Schwarten: What happened to Labor in Rocky
JUST what happened on Saturday in one of the most intriguing Queensland elections in recent memory?
Here former CQ politicians Robert Schwarten (Labor) and Vaughan Johnson (LNP) offer their thoughts in their latest instalment of Let it Rip.
As predicted by some pundits, we will not know who's won this election for some time but we do know the One Nation bogeyman has not materialised - just spoilt the show for others.
Maybe it will pick up Mirani where the pincer movement of One Nation and the LNP preferencing Labor's battler defender Jim Pearce appears to have worked.
With that and Rocky excepted the status quo seems to have prevailed up north.
So how does a Labor seat (Rockhampton) that was only one of seven to survive the Campbell Newman wipeout back in 2012, and benefit again from his burnout in 2015, end up a shambles with LNP preferences to decide whether Margaret Strelow or Barry O'Rourke will win?
When Labor polled the seat on Bill Byrne's retirement, it was 41 per cent, the lowest primary vote in my memory.
Then came the factional intervention to put Strelow into the seat with Byrne's support.
Despite her assurances otherwise she did not obey the wishes of the ALP branch members, instead announcing she would run anyway. What a mess.
Contrast this with those livewires Brittany Lauga and Glenn Butcher nearby.
Labor lost Keppel in 2012 and the Labor vote in Gladstone tanked. Today both seats have increased their Labor primary votes because both members exemplify what a good local member is about.
They are community connected and are forever in the media selling the government's message.
They have delivered multi- million-dollar projects to councils that acknowledge their efforts.
Yes, there's been no one there playing spoiler, but there's no explanation nor excuse for Rocky to have been in Labor's hands these past five years and the primary vote descend to 41 per cent - except to look in the direction of the retiree.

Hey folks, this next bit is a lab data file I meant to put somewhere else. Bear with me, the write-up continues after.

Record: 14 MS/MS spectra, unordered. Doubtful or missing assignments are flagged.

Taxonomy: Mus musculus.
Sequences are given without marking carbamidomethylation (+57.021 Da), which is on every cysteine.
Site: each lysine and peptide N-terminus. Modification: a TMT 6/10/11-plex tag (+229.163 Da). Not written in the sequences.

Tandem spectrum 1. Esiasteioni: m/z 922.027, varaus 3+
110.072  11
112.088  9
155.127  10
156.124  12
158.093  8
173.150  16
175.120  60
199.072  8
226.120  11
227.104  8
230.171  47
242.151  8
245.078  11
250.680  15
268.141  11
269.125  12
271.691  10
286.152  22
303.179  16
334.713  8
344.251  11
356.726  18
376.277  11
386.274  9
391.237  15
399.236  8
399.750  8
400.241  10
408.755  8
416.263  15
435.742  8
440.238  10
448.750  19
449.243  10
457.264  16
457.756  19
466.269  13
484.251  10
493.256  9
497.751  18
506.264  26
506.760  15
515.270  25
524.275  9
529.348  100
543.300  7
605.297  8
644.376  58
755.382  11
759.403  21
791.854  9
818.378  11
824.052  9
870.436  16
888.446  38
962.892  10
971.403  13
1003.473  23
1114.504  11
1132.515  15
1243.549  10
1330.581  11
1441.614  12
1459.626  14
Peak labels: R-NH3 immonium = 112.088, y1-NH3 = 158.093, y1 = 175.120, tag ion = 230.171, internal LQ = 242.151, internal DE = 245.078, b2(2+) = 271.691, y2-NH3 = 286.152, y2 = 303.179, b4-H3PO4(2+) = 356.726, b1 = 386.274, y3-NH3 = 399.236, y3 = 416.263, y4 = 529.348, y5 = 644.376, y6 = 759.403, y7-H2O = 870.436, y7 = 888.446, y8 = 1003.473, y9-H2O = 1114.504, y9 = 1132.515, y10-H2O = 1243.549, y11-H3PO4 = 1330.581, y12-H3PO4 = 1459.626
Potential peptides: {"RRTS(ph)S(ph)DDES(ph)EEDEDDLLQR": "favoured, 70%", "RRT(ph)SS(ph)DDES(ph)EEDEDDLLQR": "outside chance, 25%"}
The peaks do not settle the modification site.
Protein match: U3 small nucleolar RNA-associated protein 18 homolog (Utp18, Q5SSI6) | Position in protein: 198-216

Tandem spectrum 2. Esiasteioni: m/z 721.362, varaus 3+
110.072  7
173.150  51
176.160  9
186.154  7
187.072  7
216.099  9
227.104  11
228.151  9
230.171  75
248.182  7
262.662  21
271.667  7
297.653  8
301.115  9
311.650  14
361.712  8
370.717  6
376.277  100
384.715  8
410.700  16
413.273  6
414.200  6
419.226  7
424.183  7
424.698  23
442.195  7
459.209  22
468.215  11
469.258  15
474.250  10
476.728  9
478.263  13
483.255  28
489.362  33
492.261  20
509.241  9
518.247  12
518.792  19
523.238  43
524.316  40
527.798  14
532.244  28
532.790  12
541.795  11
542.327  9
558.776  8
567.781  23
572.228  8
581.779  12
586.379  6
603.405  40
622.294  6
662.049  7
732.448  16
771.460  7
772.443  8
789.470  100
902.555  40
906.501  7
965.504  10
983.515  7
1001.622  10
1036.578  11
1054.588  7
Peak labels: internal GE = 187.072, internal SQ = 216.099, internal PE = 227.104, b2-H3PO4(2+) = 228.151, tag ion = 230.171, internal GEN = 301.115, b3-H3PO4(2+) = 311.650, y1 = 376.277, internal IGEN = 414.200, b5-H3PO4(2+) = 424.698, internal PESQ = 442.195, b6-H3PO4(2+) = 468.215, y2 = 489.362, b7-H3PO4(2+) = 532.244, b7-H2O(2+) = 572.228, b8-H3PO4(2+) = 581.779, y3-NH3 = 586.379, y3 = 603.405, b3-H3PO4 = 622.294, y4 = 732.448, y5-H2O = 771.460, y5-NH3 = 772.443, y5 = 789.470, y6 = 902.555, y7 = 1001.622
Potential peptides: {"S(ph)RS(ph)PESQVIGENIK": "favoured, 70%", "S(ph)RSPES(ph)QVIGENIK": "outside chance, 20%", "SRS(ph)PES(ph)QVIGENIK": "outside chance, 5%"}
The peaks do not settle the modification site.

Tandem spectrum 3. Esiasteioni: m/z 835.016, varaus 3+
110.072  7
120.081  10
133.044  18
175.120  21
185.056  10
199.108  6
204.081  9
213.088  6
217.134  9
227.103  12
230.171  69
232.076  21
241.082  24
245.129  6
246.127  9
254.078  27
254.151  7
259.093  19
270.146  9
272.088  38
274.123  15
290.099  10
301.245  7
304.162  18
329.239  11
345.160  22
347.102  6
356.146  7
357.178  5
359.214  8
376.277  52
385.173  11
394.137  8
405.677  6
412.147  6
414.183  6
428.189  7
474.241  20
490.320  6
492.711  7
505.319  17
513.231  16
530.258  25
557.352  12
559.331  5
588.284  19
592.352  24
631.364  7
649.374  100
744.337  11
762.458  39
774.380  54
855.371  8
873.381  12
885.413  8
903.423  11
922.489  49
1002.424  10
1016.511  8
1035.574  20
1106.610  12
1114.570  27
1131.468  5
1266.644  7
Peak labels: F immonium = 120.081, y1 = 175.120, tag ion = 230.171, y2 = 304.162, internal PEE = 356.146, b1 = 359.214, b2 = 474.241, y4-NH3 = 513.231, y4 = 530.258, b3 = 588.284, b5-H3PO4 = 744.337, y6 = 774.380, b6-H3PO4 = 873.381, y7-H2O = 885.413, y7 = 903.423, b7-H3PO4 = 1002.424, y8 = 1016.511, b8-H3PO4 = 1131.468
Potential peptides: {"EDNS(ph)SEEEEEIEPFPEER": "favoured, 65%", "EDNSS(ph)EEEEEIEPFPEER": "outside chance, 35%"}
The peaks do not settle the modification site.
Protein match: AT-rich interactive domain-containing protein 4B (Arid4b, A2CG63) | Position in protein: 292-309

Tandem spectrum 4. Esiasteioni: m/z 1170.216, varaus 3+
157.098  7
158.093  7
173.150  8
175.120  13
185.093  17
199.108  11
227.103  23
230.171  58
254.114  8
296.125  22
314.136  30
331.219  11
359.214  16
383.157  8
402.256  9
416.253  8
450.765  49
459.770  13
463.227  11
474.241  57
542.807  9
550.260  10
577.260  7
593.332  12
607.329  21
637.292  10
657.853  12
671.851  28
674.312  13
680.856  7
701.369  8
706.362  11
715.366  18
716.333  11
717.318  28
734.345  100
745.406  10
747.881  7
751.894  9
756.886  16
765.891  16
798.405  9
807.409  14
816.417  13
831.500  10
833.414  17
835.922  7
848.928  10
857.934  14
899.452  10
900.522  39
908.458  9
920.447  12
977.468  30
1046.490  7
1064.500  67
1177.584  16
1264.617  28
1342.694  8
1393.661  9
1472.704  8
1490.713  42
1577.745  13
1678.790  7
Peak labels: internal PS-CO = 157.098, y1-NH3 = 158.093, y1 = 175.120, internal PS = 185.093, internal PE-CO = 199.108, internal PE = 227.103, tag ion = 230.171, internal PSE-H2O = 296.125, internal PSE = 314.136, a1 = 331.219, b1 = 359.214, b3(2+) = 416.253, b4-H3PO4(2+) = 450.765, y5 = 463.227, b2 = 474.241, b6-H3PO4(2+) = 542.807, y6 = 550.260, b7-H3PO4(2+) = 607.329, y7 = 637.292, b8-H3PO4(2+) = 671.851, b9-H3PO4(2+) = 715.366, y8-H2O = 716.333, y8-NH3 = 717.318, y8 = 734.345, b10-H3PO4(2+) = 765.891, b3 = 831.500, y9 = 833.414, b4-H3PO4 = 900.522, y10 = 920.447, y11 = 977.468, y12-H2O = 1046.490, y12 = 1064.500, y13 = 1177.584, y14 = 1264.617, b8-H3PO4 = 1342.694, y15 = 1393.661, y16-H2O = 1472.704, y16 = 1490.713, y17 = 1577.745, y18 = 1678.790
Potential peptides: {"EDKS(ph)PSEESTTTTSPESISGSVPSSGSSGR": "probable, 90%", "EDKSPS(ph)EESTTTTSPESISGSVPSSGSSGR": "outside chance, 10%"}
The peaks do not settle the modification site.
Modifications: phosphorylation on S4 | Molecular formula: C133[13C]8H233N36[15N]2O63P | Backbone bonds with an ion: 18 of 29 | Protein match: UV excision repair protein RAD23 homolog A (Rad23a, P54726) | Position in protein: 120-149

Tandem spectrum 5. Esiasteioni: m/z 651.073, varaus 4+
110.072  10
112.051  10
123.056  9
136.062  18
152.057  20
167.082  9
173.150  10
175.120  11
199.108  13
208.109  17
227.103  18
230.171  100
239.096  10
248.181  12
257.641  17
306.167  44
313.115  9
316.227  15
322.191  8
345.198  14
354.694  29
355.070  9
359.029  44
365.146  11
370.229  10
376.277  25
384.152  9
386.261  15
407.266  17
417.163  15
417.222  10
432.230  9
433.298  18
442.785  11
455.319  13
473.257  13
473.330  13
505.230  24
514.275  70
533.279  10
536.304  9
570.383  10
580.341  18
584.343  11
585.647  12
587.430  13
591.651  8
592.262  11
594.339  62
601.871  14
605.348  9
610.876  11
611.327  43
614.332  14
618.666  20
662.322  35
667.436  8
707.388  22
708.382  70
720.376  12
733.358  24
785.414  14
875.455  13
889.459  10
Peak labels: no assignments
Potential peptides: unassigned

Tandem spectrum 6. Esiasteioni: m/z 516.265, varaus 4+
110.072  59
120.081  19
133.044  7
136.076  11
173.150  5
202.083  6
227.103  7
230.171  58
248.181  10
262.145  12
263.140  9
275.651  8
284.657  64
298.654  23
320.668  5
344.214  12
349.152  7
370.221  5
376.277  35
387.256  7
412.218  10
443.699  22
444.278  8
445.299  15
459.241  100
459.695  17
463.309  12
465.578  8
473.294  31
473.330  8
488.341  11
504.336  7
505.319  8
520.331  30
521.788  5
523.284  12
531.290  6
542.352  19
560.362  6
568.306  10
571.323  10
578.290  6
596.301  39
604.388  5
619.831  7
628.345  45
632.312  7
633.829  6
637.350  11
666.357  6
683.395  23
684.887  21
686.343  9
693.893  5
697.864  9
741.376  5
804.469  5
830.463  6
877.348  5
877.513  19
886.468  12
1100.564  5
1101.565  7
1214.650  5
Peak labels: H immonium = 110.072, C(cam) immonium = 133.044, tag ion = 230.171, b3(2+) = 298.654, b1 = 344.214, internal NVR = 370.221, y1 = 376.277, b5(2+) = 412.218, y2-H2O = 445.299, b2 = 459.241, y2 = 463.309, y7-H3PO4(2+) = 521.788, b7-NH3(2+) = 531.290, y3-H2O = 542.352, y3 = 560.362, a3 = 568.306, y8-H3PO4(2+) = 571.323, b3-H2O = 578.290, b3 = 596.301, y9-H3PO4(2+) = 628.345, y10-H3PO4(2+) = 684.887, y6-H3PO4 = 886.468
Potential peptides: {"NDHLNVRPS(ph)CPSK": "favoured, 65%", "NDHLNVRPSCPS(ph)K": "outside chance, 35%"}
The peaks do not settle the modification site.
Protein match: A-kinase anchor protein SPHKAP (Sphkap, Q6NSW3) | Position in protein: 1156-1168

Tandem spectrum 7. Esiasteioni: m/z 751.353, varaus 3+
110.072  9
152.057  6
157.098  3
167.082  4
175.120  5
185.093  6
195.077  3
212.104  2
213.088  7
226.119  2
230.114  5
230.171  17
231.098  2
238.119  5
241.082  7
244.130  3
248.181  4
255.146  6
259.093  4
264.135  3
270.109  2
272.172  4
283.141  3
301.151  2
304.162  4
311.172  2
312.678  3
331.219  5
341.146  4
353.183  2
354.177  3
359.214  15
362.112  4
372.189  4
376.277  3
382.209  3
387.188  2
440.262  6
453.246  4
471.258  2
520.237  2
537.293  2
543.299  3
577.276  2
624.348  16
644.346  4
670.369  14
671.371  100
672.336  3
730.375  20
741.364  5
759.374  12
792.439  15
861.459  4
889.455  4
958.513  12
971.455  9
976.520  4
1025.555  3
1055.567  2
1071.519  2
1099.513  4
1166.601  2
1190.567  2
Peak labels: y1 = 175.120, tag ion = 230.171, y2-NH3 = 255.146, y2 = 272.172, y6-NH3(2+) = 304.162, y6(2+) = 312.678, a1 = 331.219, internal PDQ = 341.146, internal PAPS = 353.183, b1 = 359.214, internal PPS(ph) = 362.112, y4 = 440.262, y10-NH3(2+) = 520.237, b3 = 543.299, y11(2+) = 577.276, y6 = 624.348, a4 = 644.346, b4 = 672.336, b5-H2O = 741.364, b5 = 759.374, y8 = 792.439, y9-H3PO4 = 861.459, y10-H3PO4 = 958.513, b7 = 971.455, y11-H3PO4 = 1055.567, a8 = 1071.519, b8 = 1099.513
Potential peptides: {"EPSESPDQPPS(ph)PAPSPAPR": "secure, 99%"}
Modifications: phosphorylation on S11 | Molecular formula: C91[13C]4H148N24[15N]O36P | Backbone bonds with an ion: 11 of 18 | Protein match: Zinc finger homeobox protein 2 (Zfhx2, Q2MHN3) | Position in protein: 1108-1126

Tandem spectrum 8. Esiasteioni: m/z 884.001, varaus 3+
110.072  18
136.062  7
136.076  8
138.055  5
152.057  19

Statewide it's a dog's breakfast but neither One Nation nor the LNP has got anywhere near their targets.
Tim Nicholls read the tea leaves wrongly in deciding to let One Nation under his guard. There's certainly plenty of study opportunities for political science students after this vote.
Election '17 is all over (apart from the counting) and it looks like a Palaszczuk government in Queensland for the next term.
It appears there has been many factors that have created the outcome for the return of Labor - but the way the Adani business was managed was more of a plus for Labor than LNP.
Premier Palaszczuk was very definite in her stand on Adani, whereas the LNP Brisbane-based leadership thought everyone in Queensland was agreeing with its stand and policy.
The billion dollars to a foreign company that wasn't showing its hand professionally for the rail line went down like a lead balloon and the underground water gift was a poison chalice.
Our underground water is sacred, keep your hands off it.
Canberra cost the LNP dearly in this election. All along our pastoral people have been treated with contempt by those who thought they knew best.
One Nation has been the fly in the ointment and its policy-onthe run, again, has cost the LNP big time.
Don't worry about policy costings, just promise something to people who want anything.
KAP has done magnificently well in this election because it has a statesman in Robbie Katter for a leader who is addressing issues rural and regional Queensland want and need.
If it wins more seats it deserves it as it addresses issues such as major infrastructure. Give KAP a billion dollars and they will make rural and regional Qld a real wealth generator that will benefit Queenslanders - not Indian mining magnates.
In summary, the ALP has won on loyalty and discipline in their ranks (with the exception of Rockhampton).
The LNP has got to embrace the comments of its constituencies and remember there is more to Queensland than the coastal strip from Coolangatta to Cairns. There are places such as Thursday Island, Camooweal and Birdsville and many places in between that. And, yes, they have people living in them.
Even if they voted for One Nation.